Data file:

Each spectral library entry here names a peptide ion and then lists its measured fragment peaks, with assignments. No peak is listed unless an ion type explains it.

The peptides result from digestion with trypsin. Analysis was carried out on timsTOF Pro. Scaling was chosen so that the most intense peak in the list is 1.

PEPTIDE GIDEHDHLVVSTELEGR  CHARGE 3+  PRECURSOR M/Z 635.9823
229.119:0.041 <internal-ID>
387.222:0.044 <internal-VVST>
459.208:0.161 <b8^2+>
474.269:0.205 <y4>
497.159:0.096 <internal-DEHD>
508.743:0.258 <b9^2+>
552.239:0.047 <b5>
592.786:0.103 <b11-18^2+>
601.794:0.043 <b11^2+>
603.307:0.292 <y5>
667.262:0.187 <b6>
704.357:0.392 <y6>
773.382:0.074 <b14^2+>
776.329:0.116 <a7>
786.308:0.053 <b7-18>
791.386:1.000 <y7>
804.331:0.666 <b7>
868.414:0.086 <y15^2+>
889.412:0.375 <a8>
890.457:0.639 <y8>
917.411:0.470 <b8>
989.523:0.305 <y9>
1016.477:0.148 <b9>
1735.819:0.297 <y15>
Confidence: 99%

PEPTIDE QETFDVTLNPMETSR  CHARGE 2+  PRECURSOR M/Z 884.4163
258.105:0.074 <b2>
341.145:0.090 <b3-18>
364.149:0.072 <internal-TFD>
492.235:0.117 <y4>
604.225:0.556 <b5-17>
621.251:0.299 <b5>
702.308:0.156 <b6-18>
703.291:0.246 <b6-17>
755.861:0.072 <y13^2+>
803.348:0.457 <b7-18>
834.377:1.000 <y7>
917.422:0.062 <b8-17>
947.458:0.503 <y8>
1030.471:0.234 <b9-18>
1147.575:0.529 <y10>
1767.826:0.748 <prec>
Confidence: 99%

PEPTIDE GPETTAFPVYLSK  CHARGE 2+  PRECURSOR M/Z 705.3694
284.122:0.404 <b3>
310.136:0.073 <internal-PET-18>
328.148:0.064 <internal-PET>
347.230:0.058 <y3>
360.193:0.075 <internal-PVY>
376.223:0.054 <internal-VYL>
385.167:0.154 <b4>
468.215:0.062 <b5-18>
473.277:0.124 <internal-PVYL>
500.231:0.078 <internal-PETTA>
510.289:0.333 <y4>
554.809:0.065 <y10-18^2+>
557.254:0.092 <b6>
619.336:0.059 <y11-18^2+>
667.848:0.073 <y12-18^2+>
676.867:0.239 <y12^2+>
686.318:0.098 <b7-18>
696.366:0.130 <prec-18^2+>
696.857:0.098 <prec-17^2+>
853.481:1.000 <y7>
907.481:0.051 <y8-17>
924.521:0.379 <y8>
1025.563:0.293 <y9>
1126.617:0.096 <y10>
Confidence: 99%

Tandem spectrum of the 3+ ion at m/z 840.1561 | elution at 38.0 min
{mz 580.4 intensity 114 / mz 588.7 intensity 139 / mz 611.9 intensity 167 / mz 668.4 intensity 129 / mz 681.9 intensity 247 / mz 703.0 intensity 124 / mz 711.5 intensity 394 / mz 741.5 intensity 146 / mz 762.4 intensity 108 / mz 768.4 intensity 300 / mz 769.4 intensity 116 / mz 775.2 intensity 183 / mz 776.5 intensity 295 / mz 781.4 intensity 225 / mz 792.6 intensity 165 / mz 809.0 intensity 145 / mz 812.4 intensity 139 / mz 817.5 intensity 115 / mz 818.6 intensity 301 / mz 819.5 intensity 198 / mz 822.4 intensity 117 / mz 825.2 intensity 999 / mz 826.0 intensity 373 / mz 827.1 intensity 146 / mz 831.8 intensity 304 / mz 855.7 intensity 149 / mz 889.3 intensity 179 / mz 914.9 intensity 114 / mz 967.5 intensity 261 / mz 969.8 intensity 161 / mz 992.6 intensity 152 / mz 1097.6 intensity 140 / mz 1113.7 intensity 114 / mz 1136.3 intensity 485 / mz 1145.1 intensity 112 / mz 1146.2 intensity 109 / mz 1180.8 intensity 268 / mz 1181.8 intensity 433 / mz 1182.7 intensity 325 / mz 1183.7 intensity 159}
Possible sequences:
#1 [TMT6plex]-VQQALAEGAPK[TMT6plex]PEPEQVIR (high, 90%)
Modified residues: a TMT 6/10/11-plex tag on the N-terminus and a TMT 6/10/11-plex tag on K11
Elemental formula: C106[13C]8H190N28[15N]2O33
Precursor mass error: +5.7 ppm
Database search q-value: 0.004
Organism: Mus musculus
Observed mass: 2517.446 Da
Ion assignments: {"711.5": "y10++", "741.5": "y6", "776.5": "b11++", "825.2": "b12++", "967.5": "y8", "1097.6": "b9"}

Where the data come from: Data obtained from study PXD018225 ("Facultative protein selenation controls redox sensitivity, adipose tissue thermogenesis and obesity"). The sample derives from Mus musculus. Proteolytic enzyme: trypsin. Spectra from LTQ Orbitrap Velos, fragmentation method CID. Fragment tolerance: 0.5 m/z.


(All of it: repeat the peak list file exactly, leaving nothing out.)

Each spectral library entry here names a peptide ion and then lists its measured fragment peaks, with assignments. No peak is listed unless an ion type explains it.

The peptides result from digestion with trypsin. Analysis was carried out on timsTOF Pro. Scaling was chosen so that the most intense peak in the list is 1.

PEPTIDE GIDEHDHLVVSTELEGR  CHARGE 3+  PRECURSOR M/Z 635.9823
229.119:0.041 <internal-ID>
387.222:0.044 <internal-VVST>
459.208:0.161 <b8^2+>
474.269:0.205 <y4>
497.159:0.096 <internal-DEHD>
508.743:0.258 <b9^2+>
552.239:0.047 <b5>
592.786:0.103 <b11-18^2+>
601.794:0.043 <b11^2+>
603.307:0.292 <y5>
667.262:0.187 <b6>
704.357:0.392 <y6>
773.382:0.074 <b14^2+>
776.329:0.116 <a7>
786.308:0.053 <b7-18>
791.386:1.000 <y7>
804.331:0.666 <b7>
868.414:0.086 <y15^2+>
889.412:0.375 <a8>
890.457:0.639 <y8>
917.411:0.470 <b8>
989.523:0.305 <y9>
1016.477:0.148 <b9>
1735.819:0.297 <y15>
Confidence: 99%

PEPTIDE QETFDVTLNPMETSR  CHARGE 2+  PRECURSOR M/Z 884.4163
258.105:0.074 <b2>
341.145:0.090 <b3-18>
364.149:0.072 <internal-TFD>
492.235:0.117 <y4>
604.225:0.556 <b5-17>
621.251:0.299 <b5>
702.308:0.156 <b6-18>
703.291:0.246 <b6-17>
755.861:0.072 <y13^2+>
803.348:0.457 <b7-18>
834.377:1.000 <y7>
917.422:0.062 <b8-17>
947.458:0.503 <y8>
1030.471:0.234 <b9-18>
1147.575:0.529 <y10>
1767.826:0.748 <prec>
Confidence: 99%

PEPTIDE GPETTAFPVYLSK  CHARGE 2+  PRECURSOR M/Z 705.3694
284.122:0.404 <b3>
310.136:0.073 <internal-PET-18>
328.148:0.064 <internal-PET>
347.230:0.058 <y3>
360.193:0.075 <internal-PVY>
376.223:0.054 <internal-VYL>
385.167:0.154 <b4>
468.215:0.062 <b5-18>
473.277:0.124 <internal-PVYL>
500.231:0.078 <internal-PETTA>
510.289:0.333 <y4>
554.809:0.065 <y10-18^2+>
557.254:0.092 <b6>
619.336:0.059 <y11-18^2+>
667.848:0.073 <y12-18^2+>
676.867:0.239 <y12^2+>
686.318:0.098 <b7-18>
696.366:0.130 <prec-18^2+>
696.857:0.098 <prec-17^2+>
853.481:1.000 <y7>
907.481:0.051 <y8-17>
924.521:0.379 <y8>
1025.563:0.293 <y9>
1126.617:0.096 <y10>
Confidence: 99%

Tandem spectrum of the 3+ ion at m/z 840.1561 | elution at 38.0 min
{mz 580.4 intensity 114 / mz 588.7 intensity 139 / mz 611.9 intensity 167 / mz 668.4 intensity 129 / mz 681.9 intensity 247 / mz 703.0 intensity 124 / mz 711.5 intensity 394 / mz 741.5 intensity 146 / mz 762.4 intensity 108 / mz 768.4 intensity 300 / mz 769.4 intensity 116 / mz 775.2 intensity 183 / mz 776.5 intensity 295 / mz 781.4 intensity 225 / mz 792.6 intensity 165 / mz 809.0 intensity 145 / mz 812.4 intensity 139 / mz 817.5 intensity 115 / mz 818.6 intensity 301 / mz 819.5 intensity 198 / mz 822.4 intensity 117 / mz 825.2 intensity 999 / mz 826.0 intensity 373 / mz 827.1 intensity 146 / mz 831.8 intensity 304 / mz 855.7 intensity 149 / mz 889.3 intensity 179 / mz 914.9 intensity 114 / mz 967.5 intensity 261 / mz 969.8 intensity 161 / mz 992.6 intensity 152 / mz 1097.6 intensity 140 / mz 1113.7 intensity 114 / mz 1136.3 intensity 485 / mz 1145.1 intensity 112 / mz 1146.2 intensity 109 / mz 1180.8 intensity 268 / mz 1181.8 intensity 433 / mz 1182.7 intensity 325 / mz 1183.7 intensity 159}
Possible sequences:
#1 [TMT6plex]-VQQALAEGAPK[TMT6plex]PEPEQVIR (high, 90%)
Modified residues: a TMT 6/10/11-plex tag on the N-terminus and a TMT 6/10/11-plex tag on K11
Elemental formula: C106[13C]8H190N28[15N]2O33
Precursor mass error: +5.7 ppm
Database search q-value: 0.004
Organism: Mus musculus
Observed mass: 2517.446 Da
Ion assignments: {"711.5": "y10++", "741.5": "y6", "776.5": "b11++", "825.2": "b12++", "967.5": "y8", "1097.6": "b9"}

Where the data come from: Data obtained from study PXD018225 ("Facultative protein selenation controls redox sensitivity, adipose tissue thermogenesis and obesity"). The sample derives from Mus musculus. Proteolytic enzyme: trypsin. Spectra from LTQ Orbitrap Velos, fragmentation method CID. Fragment tolerance: 0.5 m/z.